Now 911 can call us |

Now 911 can call us

Just imagine, being able to get a phone call from the sheriff’s department warning of an impending emergency.

As of Monday, that’s just what can happen, thanks to the recently installed Reverse 911 system.

Qwest Communications and Intrado Inc. offered the technology to the county because of the Coal Seam Fire.

“They saw the devastation of the fire and wanted to know if we were interested,” said Garfield County emergency communications director Bob Kibler. “They agreed to furnish it to Garfield County for the fire season at no cost.”

Reverse 911 does just what it sounds like.

Using the 911 technology that allows individuals to dial those three numbers and reach an emergency services agency, Reverse 911 allows counties or cities to call all the people in a geographic area to warn them of an impending emergency.

The system became operational Monday, Kibler said.

Using technology provided by Qwest, Intrado, a data management company based in Boulder, manages the 911 database and makes the calls in a given area, Kibler said.

For example, if the county wanted to warn residents in Mitchell Creek, Kibler would request Intrado to provide phone numbers for all the residents within a quarter-mile area around the intersection of Donegan and Mitchell Creek Road, Kibler said.

“They can do one block or a 100 yards,” Kibler said.

Intrado then identifies all the phone numbers in that area, including unlisted and unpublished numbers, and sends out a message to those telephones.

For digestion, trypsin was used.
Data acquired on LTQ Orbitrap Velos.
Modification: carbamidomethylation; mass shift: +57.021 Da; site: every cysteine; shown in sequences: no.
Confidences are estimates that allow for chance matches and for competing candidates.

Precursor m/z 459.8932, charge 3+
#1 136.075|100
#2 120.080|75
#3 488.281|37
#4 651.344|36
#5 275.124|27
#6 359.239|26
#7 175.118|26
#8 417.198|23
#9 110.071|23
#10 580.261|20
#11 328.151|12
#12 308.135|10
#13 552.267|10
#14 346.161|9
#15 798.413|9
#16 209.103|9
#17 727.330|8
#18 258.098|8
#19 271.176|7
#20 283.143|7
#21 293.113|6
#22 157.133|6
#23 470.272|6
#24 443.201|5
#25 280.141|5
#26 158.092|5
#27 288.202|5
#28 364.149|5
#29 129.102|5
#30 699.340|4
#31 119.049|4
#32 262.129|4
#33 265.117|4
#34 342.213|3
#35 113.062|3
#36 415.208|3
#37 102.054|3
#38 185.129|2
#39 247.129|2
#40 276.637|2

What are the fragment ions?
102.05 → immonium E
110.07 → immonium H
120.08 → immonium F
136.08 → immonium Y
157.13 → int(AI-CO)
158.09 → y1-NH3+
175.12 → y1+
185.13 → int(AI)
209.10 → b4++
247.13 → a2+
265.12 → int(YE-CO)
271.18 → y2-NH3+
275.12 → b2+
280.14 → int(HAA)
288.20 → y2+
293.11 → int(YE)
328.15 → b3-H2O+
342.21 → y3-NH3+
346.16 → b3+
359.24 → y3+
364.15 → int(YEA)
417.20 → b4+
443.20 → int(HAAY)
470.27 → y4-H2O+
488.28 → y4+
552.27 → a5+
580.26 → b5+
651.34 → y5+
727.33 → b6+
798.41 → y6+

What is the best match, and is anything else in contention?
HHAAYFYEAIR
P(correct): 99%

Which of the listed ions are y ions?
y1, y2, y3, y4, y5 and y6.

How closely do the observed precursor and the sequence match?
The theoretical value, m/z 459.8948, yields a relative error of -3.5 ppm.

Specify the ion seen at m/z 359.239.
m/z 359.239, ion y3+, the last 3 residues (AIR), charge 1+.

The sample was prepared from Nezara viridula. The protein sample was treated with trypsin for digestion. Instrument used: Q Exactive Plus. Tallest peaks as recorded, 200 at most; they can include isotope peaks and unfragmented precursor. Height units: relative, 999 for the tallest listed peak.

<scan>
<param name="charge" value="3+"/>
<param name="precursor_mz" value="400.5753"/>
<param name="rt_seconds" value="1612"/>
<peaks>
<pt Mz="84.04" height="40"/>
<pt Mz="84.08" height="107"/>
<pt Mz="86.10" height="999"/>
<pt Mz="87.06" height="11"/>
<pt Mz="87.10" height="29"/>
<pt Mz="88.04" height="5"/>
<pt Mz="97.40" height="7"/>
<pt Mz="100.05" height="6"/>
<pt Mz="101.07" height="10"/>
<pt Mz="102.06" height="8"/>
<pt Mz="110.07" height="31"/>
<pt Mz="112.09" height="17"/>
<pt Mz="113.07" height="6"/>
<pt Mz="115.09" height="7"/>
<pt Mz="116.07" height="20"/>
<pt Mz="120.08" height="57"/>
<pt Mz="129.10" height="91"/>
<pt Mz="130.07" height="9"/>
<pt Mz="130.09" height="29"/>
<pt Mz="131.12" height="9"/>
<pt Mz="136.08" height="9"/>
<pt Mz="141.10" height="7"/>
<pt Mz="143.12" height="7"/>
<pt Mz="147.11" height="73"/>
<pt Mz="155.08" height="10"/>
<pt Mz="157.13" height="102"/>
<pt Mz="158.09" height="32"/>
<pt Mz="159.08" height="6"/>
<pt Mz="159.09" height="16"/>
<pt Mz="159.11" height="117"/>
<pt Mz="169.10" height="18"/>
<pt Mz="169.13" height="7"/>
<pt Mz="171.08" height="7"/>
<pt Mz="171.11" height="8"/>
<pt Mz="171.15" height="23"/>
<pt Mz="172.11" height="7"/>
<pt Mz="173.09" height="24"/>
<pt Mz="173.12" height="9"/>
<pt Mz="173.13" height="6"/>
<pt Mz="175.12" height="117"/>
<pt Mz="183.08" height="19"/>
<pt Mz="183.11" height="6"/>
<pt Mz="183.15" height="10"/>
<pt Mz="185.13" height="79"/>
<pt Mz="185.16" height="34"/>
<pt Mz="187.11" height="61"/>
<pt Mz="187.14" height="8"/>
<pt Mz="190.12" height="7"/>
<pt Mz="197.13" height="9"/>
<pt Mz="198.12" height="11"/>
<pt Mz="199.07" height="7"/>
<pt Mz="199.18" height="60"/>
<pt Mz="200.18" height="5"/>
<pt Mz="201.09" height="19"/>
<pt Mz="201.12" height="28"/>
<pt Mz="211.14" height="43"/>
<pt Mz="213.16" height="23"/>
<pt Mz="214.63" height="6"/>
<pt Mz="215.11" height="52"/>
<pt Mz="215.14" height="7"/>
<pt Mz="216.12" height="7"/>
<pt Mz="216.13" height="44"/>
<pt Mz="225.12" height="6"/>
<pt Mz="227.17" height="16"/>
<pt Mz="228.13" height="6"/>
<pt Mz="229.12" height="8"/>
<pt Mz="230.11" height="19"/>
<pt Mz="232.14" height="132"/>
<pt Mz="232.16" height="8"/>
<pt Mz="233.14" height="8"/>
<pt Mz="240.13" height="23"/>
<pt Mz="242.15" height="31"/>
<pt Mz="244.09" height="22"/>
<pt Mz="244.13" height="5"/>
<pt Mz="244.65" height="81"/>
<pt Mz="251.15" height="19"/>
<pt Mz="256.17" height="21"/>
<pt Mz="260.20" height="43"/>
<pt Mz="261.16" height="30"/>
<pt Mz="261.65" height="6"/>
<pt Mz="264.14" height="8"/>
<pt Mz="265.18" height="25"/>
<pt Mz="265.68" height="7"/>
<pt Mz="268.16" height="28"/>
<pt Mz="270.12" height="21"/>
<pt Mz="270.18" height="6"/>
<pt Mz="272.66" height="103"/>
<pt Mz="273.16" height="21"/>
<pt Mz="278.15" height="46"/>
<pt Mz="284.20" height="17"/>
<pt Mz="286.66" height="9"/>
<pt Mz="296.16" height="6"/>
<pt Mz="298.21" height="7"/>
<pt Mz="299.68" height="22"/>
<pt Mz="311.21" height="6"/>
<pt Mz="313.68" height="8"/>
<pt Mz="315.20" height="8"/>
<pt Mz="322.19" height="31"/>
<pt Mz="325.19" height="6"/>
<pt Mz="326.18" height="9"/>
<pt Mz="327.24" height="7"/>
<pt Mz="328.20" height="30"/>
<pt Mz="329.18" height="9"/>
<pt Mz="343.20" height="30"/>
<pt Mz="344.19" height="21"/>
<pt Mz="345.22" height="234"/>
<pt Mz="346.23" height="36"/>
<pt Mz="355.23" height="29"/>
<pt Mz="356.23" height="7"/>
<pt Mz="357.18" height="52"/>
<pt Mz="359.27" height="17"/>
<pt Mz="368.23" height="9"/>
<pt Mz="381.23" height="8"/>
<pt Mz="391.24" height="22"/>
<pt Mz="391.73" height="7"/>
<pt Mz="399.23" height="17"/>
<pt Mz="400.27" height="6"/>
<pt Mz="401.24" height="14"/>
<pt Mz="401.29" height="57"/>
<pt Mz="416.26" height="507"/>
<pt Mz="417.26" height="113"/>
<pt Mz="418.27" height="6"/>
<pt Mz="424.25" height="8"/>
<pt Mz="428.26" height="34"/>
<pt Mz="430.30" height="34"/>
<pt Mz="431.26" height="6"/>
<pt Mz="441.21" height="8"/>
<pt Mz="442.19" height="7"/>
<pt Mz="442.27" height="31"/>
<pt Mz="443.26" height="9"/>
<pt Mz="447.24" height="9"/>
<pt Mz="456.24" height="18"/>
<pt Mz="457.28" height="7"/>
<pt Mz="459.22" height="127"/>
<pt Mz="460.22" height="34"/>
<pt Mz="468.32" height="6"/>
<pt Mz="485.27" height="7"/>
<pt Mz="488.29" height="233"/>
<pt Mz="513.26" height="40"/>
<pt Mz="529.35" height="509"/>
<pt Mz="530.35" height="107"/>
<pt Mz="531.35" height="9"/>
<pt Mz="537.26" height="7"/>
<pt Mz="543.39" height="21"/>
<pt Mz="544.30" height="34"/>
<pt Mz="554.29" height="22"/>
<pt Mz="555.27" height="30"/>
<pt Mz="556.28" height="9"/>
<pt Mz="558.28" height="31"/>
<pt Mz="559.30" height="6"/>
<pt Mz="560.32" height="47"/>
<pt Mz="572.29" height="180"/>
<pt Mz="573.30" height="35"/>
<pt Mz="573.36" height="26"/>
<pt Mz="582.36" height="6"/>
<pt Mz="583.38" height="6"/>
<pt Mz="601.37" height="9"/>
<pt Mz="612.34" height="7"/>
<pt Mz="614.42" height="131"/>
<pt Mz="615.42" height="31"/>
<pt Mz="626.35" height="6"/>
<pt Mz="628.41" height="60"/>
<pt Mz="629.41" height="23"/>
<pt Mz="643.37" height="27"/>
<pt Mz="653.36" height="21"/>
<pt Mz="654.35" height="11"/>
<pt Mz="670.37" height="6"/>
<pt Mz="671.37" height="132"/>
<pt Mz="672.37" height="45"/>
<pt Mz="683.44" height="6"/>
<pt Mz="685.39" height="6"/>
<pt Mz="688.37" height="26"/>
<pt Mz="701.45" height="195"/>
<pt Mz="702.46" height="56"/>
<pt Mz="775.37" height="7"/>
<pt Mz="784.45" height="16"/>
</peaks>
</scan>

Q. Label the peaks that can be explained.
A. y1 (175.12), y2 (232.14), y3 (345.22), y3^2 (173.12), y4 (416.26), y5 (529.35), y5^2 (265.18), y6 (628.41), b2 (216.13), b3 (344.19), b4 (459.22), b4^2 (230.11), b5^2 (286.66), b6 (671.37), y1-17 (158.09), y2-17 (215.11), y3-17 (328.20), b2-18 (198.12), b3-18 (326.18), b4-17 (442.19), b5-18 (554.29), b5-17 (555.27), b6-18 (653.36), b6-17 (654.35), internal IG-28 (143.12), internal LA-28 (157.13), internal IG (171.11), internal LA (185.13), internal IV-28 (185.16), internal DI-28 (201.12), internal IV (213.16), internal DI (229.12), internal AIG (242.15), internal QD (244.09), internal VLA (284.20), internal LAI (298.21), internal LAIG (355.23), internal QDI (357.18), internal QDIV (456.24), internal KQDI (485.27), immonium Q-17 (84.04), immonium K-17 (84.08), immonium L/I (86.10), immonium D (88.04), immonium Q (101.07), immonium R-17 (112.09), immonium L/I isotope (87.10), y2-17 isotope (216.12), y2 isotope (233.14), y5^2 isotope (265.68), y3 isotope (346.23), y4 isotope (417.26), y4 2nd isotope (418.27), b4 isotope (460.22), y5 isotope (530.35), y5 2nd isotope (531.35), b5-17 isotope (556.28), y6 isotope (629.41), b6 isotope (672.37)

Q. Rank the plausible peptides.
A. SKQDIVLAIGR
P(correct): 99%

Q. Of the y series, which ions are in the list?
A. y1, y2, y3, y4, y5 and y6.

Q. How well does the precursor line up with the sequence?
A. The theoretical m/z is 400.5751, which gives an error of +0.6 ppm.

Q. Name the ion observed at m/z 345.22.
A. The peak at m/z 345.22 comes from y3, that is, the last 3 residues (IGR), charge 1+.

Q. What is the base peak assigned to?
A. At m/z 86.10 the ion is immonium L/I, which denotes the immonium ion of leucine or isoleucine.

“They can dial 1,100 numbers in one minute,” Kibler said.

The county can specify how many times to have an automatic dial-back if there is a busy signal. If it reaches a fax machine, it will search the database for a residential number.

However, it cannot override call blocking or what Kibler called “telezappers,” machines that identify computer generated calls and erase the owner’s number from the telemarketing database, he said.

“It won’t erase data out of the 911 system, but (the Reverse 911 call) won’t get through,” he said.

Naturally, Kibler would like to keep the system in place. But it costs.

Currently, the county is looking to share the cost of the system with Pitkin and Mesa counties.

The initial setup, if the three counties partner, would be $20,000 for each county and about $13,000 per year each to maintain, Kibler said.

“If we do it on our own, it’s $40,000 for the setup and $26,000 a year,” he said.

There is also an additional charge for each call, at 23 cents for 30 seconds, Kibler said.

Whether or not the county keeps the Reverse 911 system, it will be a benefit for as long as it lasts.

“It’s sure going to be nice if we need it,” Kibler said.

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